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ESTATE RICHARD W. WHITEMAN v. RUTH MCCURDY WHITEMAN (03/17/76)

SUPREME COURT OF PENNSYLVANIA


decided: March 17, 1976.

ESTATE OF RICHARD W. WHITEMAN, DECEASED BY ADMINISTRATRIX LILLIAN WHITEMAN, APPELLANT,
v.
RUTH MCCURDY WHITEMAN

COUNSEL

Fox & Fox, Michael Yanoff, D. J. Picker, Norristown, for appellant.

Jules N. Mazis, Philadelphia, for appellee.

Jones, C. J., and Eagen, O'Brien, Roberts, Pomeroy, Nix and Manderino, JJ., concurring. Roberts, J., filed a dissenting opinion.

Author: Per Curiam

[ 466 Pa. Page 344]

OPINION

Judgment affirmed. Each party to bear own costs. Teacher v. Kijurina, 365 Pa. 480, 76 A.2d 197 (1950); Maxwell v. Saylor, 359 Pa. 94, 58 A.2d 355 (1948).

ROBERTS, Justice (dissenting).

Appellant Lillian Whiteman is the administratrix of the estate of her deceased husband Richard Whiteman. Approximately twenty years ago, Richard Whiteman left his wife and, without obtaining a divorce, established a residence with appellee Ruth McCurdy Whiteman. Richard and Ruth were the grantees in the conveyance of a parcel of property as tenants by the entireties although they were not married. Richard died intestate. This appeal arises from the orphans' court entry of judgment on the pleadings holding that the property jointly held by decedent and appellee as "his wife" passed to appellee by right of survivorship.

When a deed is clear and unambiguous on its face the intent of the grantees must be determined from its language. Teacher v. Kijurina, 365 Pa. 480, 486, 76 A.2d 197, 200 (1950). However, it is essential for the creation of a tenancy by the entireties that the parties are husband and wife at the time of the conveyance. See Bove v. Bove, 394 Pa. 627, 149 A.2d 67 (1959); Maxwell v. Saylor, 359 Pa. 94, 58 A.2d 355 (1948); Thorton v. Pierce, 328 Pa. 11, 194 A. 897 (1937); 4A Powell on Real Property, ยง 622 at 690 (1975). In Maxwell v. Saylor,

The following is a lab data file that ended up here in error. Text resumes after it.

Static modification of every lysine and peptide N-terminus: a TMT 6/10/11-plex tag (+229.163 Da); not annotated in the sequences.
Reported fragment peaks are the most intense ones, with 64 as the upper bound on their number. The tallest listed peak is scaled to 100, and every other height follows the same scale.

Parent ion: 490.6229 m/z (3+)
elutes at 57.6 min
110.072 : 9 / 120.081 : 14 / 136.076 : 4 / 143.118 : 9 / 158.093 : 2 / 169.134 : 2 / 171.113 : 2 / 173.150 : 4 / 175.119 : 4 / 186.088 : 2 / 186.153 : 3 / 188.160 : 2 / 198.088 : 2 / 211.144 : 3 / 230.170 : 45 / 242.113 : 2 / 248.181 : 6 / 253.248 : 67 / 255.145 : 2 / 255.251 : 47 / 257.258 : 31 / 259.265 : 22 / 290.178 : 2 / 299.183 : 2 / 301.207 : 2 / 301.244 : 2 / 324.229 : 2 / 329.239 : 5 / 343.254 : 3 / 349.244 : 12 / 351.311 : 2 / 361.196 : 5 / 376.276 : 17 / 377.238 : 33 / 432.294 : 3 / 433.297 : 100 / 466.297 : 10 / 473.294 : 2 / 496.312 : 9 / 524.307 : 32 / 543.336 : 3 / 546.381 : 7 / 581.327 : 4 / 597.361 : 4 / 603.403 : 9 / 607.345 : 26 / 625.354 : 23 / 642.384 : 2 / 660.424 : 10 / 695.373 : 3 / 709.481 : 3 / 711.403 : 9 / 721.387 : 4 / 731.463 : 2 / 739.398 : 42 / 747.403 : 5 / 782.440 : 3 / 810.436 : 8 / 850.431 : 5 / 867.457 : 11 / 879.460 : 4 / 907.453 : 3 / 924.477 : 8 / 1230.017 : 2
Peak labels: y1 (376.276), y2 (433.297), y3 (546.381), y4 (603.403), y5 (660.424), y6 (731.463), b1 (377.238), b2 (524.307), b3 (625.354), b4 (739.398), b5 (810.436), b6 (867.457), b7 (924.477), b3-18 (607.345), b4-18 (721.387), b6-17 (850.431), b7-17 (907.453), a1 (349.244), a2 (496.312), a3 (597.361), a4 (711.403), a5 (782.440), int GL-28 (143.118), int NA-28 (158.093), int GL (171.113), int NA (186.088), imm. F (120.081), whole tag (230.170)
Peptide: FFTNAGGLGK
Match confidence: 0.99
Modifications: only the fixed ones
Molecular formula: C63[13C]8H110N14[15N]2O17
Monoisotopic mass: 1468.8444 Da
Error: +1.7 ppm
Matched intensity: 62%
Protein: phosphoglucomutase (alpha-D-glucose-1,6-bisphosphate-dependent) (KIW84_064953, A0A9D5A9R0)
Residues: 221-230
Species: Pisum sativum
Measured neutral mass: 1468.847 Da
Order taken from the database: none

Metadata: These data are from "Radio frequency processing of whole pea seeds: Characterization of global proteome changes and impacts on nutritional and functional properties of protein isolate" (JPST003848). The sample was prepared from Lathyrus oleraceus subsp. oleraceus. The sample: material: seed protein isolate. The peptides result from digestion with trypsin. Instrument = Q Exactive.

[ 466 Pa. Page 345]

    supra, we held that the deed in such a case could not create a joint tenancy by the entireties, but was effective to pass title. The title conveyed would be determined by the intent of the parties. In Maxwell, we found the parties intended to create a joint tenancy with right of survivorship.

In the case before us the deed attempts to convey a title which cannot be conveyed where the conveyees are not married. Since the conveyees were not married, the deed conveying to Richard and Ruth "his wife," cannot be said to be unambiguous. Moreover, it cannot be concluded that the deed evinces a clear intent that the parties intended a joint tenancy with right of survivorship be created. Appellant alleges that she will produce evidence to show that decedent did not intend to create a right of survivorship in appellee. The additional evidence should be heard. Granting the motion for judgment on the pleadings was improper here where the question of Richard Whiteman's intent is in dispute.

I would reverse the judgment and remand for a new trial.

19760317

© 1998 VersusLaw Inc.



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